Pakistan's no (man)go areas

Published: September 16, 2011
If recent news articles regarding Pakistan's mango exports are anything to go by, it appears that the king of fruits is receiving a royal ovation, world over.
Unfortunately, however, the ground reality belies recent media reports that the country has shipped more than 150,000 tons of mangoes to destinations around the world. "Our total exports of mangoes this season did not exceed 130,000 tons," said former chairman Pakistan fruit exporters association (PFVA), Waheed Ahmed.
cartoon"We have suffered huge losses this season; shipping lines delayed shipments, clearance from local customs authorities was affected by the temporary closure of PaCCS and the rains in Punjab caused major damage to the fruit there", explained Ahmed.
Government officials have painted a rosy picture for fruit exporters, claiming that sales of mangoes to Japan and the United States will surge dramatically in the next season. But the bitter truth is that little headway has been made in negotiations with both these countries.
On July 30 the inaugural ceremony of Pakistani mangoes was held at Chicago's Palmer House hotel. The event was hosted by the country's ambassador to the United States, Hussain Haqqani, and many US dignitaries were in attendance.
"2800 kilograms of mangoes were shipped to the US for this ceremony costing exporters more than $50,000", revealed chairman PFEA Abdul Malik. But he added that exporters are considering this a sunk cost because so far the US government has shown no inclination to redress stringent quality requirements that limit the viability of exports to the world's largest importer of mangoes.
The United States has authorized a single facility in Sioux City, Iowa to irradiate mangoes imported from Pakistan. Exporters have clamoured for the approval of Pakistani plants, including an existing facility in Lahore; to perform the same process. But so far, their requests have fallen on deaf ears.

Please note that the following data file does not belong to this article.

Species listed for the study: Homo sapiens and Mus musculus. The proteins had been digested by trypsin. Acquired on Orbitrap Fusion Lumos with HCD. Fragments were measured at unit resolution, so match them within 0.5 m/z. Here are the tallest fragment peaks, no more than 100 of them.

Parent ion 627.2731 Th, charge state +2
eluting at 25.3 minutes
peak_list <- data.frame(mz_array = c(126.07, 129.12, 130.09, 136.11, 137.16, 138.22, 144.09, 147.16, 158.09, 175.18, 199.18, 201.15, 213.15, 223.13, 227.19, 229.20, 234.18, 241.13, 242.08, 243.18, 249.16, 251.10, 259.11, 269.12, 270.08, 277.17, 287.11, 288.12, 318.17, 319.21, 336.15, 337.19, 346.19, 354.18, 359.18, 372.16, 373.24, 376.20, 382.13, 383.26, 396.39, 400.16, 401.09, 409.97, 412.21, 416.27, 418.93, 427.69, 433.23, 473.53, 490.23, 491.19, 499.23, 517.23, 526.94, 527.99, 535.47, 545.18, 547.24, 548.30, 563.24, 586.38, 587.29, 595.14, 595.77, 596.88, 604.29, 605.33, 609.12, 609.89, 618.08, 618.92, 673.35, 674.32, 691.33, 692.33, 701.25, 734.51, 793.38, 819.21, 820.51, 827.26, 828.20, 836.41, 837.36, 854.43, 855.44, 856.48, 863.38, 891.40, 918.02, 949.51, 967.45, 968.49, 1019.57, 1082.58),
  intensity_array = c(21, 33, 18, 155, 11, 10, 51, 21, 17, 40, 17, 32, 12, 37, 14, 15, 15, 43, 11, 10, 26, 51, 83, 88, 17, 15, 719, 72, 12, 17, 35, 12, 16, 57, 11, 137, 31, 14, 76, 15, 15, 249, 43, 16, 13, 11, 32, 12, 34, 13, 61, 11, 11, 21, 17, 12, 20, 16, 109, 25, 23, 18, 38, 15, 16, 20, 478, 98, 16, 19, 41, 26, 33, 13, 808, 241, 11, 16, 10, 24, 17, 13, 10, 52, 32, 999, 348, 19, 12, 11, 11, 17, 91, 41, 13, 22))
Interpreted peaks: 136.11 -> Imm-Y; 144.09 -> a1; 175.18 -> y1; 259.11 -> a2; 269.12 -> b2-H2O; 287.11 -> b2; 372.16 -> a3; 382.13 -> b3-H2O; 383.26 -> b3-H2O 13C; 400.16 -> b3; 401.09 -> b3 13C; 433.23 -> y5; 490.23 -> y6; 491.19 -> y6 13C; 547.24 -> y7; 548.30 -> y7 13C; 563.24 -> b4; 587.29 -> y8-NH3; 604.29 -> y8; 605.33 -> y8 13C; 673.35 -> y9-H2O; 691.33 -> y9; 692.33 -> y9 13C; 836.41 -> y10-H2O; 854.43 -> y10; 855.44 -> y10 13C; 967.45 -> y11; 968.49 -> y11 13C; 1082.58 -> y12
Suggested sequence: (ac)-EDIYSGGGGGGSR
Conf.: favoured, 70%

Officials from TDAP and the commerce ministry have also reportedly asserted that the country can initiate exports of this fruit to Japan from next year to the tune of 200-300 tons. But among the trade barriers is the requirement of vapour heat treatment (VHT) of all mangoes shipped to Japan.
Waheed Ahmed, who operates the country's sole VHT facility as a pilot project revealed that the total capacity of this installation is "about 180 kilograms of mangoes per day" adding that this facility is not sufficient to initiate commercial export of mangoes to Japan.
The Japanese government has keenly pursued local exporters to purchase a commercial-scale VHT plant, "but this installation will cost us about Rs350 million and even after that we would still be in a vulnerable position if a couple of years later, the Japanese government introduces new regulations regarding the export of mangoes to their country," warned Abdul Malik.
Instead of purchasing expensive infrastructure that is only relevant for exports to one country (Japan), Pakistan's government must work towards establishing indigenous process for quality control and getting them approved by the governments of major markets.
As an example, VHT plants are only built by Japanese companies and only their country requires processing of mangoes through these installations. On the contrary, hot water treatment plants can be purchased or developed locally at a fraction of the cost. China and Iran have already approved export of hot-water treated mangoes from Pakistan.
At the end of this month, the Philippines' government is organising the "13th National Mango Conference" with the theme, "Positioning the Philippines mango strongly in the world market". That country's government has also succeeded in enlisting the help of USAID in finding buyers for its mangoes, abroad.
The quality of Pakistan's mangoes is undeniably world class. Now growers and exporters need proactive measures from the government to secure favourable terms for export to the United States, Japan and other global destinations.